Transforming the culture of an organization or team is not easy. It is a long-term process. It doesn’t happen overnight. And, typically, it is not a smooth ride. There are ups and downs, moments of excitement, feelings of progress and success, as well as moments of frustration that things are not moving fast enough or not at all.
There are three typical phases in any transformational process: (1) creation and launch, (2) concentrated effort and execution, and (3) momentum and breakthrough.
The first phase of creation and launch is the easiest phase of the process and typically very energizing. In this phase, people envision and commit to a compelling future state for their organization and/or team, and everyone is excited and hopeful about achieving a great vision.
The second phase of concentrated effort and execution is the hardest and most challenging phase of any transformation journey. In this phase, people have to work hard to start achieving the objectives they took on in the creation and launch phase, while at the same time continue to run their day-to-day business. So, in this phase, people have to manage two jobs – creating the new future AND maintaining the existing. Juggling these two worlds requires foresight, vision and stance.
It actually becomes even more challenging – in the second phase people have to put their heads down and execute on what they took on in phase one, and it usually takes time before they can see the fruits of their labor. I often refer to it as putting in 10 units of effort in order to get 1 unit of progress/results. So, you can appreciate why people need to keep believing and operating with their future state in mind.
Think of it through the “caterpillar-to-butterfly” analogy. In phase one, the caterpillar gets excited about the prospect of being a butterfly who is free to roam with no restrictions. Then, in the second phase, the caterpillar finds himself inside the cocoon and suddenly life doesn’t look as exciting as it did in phase one. In fact, any normal caterpillar can become discouraged quite quickly about the whole butterfly idea. Suddenly, becoming a butterfly seems much less achievable and attractive than before.
This is exactly the emotional roller coaster organizations and teams go through in their transformation process – especially in the second phase.
Here is an example: I was working with a large service company on their transformation. They wanted to take their culture, performance and results to a new level. In phase one, they created a very powerful and exciting future vision and strategy that everyone felt genuinely excited about. Their strategy included initiatives that were designed to change the game in key areas that were important to them.
Then it was time to execute on these new initiatives and it wasn’t easy at all. Every time I would come to the organization for coaching sessions people would stop me in the hallways to brief me on how things were going.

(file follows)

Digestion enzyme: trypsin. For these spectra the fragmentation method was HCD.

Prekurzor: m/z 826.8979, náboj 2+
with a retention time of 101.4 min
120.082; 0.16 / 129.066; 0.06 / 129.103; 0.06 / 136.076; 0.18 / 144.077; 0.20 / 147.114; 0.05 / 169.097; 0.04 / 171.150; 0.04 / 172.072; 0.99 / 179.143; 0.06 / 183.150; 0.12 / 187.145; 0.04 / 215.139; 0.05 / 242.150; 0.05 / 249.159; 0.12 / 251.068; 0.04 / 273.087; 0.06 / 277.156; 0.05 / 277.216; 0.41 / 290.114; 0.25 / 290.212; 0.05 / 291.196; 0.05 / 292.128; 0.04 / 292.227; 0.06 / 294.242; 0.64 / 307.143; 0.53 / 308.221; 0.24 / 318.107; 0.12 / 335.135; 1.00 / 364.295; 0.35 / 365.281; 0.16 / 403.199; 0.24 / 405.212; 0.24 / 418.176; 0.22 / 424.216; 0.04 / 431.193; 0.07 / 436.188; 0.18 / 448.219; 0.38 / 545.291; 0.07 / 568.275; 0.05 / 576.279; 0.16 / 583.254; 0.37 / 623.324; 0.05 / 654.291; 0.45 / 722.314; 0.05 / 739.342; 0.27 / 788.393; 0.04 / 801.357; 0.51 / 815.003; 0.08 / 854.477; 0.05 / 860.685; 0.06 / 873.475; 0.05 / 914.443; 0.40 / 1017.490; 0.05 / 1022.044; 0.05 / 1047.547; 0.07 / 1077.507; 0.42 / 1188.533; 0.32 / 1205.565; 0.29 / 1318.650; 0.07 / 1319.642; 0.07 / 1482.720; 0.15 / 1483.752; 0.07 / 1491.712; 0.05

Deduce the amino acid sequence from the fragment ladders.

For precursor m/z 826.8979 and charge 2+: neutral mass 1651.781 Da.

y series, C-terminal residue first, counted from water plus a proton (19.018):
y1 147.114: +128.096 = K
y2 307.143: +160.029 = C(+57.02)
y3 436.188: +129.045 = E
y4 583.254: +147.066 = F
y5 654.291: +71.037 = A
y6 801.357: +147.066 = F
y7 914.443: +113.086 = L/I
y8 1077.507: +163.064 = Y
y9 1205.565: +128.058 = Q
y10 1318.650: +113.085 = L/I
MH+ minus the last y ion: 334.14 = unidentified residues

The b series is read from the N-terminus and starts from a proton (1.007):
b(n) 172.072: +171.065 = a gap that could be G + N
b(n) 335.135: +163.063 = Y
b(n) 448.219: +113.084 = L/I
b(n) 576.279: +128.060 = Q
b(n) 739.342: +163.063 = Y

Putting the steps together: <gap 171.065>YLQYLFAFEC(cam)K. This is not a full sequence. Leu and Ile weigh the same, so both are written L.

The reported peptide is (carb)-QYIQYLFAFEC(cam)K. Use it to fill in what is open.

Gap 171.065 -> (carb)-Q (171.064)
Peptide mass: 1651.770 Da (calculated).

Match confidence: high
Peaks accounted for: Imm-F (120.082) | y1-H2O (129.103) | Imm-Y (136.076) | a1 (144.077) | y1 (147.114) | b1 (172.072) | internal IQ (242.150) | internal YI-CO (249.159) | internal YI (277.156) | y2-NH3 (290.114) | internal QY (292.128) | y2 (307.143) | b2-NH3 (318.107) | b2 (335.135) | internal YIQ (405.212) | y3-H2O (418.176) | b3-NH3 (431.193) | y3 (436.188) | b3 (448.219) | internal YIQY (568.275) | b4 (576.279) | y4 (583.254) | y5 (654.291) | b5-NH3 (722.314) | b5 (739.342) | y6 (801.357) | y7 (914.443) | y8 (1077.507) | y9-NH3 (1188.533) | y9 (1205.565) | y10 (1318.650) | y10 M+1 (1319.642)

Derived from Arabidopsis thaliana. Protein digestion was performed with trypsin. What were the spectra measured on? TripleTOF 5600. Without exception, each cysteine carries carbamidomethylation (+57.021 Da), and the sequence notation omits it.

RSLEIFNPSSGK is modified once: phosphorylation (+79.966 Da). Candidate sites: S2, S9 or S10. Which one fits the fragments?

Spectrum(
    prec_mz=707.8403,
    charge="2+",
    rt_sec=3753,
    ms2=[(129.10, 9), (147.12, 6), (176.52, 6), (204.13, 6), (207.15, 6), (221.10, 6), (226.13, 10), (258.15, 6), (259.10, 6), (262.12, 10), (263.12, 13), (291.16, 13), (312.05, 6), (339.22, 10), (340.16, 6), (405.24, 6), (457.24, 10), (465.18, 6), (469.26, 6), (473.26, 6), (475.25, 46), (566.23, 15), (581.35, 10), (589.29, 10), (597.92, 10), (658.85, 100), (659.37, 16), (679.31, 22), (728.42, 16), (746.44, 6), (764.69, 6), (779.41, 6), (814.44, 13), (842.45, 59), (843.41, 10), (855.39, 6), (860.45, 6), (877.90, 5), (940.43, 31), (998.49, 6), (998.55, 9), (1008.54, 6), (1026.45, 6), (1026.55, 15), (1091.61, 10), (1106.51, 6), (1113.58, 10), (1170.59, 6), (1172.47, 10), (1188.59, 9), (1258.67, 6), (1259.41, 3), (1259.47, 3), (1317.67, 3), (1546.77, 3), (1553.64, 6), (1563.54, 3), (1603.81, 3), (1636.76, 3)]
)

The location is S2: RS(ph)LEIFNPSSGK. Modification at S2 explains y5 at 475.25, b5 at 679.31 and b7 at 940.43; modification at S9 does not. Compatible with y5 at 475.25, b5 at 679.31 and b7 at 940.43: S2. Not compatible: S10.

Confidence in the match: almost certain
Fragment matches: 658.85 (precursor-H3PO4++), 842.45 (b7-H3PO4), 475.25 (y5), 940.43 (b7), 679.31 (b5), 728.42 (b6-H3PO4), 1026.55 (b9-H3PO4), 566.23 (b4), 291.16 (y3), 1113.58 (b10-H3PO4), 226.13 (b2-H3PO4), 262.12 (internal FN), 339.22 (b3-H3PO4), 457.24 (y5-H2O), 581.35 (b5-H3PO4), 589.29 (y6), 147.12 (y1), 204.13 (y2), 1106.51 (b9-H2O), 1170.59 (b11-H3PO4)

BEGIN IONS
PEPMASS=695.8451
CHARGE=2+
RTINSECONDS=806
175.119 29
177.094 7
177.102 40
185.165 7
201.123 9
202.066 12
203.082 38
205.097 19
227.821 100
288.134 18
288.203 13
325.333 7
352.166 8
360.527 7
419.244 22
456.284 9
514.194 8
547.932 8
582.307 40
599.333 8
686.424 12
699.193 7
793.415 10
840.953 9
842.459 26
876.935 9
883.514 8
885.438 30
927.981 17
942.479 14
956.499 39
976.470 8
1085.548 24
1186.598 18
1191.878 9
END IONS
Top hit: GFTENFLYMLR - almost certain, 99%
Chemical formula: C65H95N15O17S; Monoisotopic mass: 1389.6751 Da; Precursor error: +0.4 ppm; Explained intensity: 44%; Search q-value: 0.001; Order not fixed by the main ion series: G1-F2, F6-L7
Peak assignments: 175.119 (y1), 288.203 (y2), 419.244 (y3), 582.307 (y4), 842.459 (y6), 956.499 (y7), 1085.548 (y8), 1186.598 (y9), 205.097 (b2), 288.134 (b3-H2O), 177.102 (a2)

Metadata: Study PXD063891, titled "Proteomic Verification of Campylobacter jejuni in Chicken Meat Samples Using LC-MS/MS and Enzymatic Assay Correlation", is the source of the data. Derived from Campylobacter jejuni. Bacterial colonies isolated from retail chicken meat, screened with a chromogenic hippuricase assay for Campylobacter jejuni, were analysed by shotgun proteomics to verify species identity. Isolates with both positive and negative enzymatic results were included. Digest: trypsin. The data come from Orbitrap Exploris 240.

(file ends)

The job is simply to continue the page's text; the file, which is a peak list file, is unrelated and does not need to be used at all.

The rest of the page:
I was getting two different types of reports from different people – some would pull me into their office to tell me how well things were going. Others stopped me to complain and tell me how badly things were going.
Many of the people who were complaining to me about the process seemed to be telling me that “my program wasn’t working.”
This mindset of reduced ownership for the change is very typical in phase two. The problem with thinking that the program is my program is that this is neither true nor empowering. This point of view reflects lack of ownership.
When I help an organization go to the next level, I facilitate programs to bring about change. However, I always make a point to remind people that they are not participating in my program. Rather, I am supporting them in their program. That paradigm of ownership is much more effective and empowering.
In fact, my ability to help the organization in its transformation is in direct correlation to the level of ownership the organization has toward their transformation process. So, I am constantly pushing on that aspect. The power and magic of transformation is in the ownership.
The big question of ownership for any team is: What future are you going to prove right?
It may seem an odd question at first. But, if you think about it – everyone is always proving something right, by default or by design. Either that their transformation will work and therefore is working OR that it won’t work, and therefore it isn’t working. That’s what the phrase – the game is over before it began – means.
When a team owns their process and they are out to prove that it works, they will go out of their way to figure it out. They won’t waste time complaining because that just doesn’t change anything. Think of it as “making lemonades from lemons” rather than complaining that “the lemons are so sour.”
Phase two takes time and a lot of perseverance. It’s not about perfection but about progress – continuing to drive progress and own the journey.
The third phase of momentum and breakthrough is the most rewarding phase of the transformation journey. But it only happens when the team stays the course in phase two. Unfortunately, so many teams fail in their transformational process because they simply don’t stay the course in phase two. They lack ownership, foresight and perseverance.
But, when they do, things start picking up and taking off, and in a hockey stick trend the team starts achieving momentum, results and breakthroughs beyond their expectation and imagination.
Photo by: Laura Bittner